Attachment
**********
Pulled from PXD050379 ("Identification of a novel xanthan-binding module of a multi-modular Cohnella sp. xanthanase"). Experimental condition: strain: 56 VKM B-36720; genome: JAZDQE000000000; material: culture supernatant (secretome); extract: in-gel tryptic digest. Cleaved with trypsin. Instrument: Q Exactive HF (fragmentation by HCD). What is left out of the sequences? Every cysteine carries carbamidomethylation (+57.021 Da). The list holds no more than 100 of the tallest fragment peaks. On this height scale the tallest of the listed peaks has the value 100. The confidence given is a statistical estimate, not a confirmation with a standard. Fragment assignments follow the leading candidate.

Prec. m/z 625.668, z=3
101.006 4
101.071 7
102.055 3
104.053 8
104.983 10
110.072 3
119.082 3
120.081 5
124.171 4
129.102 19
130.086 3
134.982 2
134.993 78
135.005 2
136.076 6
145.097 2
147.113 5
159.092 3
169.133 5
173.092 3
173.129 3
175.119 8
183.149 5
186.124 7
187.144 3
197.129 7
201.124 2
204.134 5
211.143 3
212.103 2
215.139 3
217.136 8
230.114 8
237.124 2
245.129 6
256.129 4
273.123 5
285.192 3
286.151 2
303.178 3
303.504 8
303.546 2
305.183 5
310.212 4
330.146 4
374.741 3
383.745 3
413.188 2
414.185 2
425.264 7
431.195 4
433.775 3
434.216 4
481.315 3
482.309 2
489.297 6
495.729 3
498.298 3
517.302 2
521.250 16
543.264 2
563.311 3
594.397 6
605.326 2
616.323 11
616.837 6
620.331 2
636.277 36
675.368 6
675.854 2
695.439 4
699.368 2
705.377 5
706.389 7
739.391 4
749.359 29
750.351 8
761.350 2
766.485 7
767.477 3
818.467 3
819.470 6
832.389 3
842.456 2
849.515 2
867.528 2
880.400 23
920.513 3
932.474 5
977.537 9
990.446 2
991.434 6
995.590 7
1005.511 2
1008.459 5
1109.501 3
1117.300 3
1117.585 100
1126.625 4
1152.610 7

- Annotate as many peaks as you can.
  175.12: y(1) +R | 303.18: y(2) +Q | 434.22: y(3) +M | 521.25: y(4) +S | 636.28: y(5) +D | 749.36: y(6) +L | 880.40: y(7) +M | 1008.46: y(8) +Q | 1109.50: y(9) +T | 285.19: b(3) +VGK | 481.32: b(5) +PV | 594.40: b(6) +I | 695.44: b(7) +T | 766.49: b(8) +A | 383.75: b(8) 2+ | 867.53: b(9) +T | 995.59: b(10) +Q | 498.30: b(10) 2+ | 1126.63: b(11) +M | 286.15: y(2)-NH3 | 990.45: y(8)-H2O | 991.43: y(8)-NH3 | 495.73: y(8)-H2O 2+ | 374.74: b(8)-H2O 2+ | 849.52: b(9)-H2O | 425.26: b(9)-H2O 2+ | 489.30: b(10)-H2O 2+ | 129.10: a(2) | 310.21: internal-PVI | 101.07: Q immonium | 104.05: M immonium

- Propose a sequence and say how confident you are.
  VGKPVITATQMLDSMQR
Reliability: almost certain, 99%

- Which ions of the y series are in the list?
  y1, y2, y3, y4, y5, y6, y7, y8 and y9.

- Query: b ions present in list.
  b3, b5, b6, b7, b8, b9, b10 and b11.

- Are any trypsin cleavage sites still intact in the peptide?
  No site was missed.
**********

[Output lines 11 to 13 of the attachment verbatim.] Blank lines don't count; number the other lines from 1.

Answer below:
124.171 4
129.102 19
130.086 3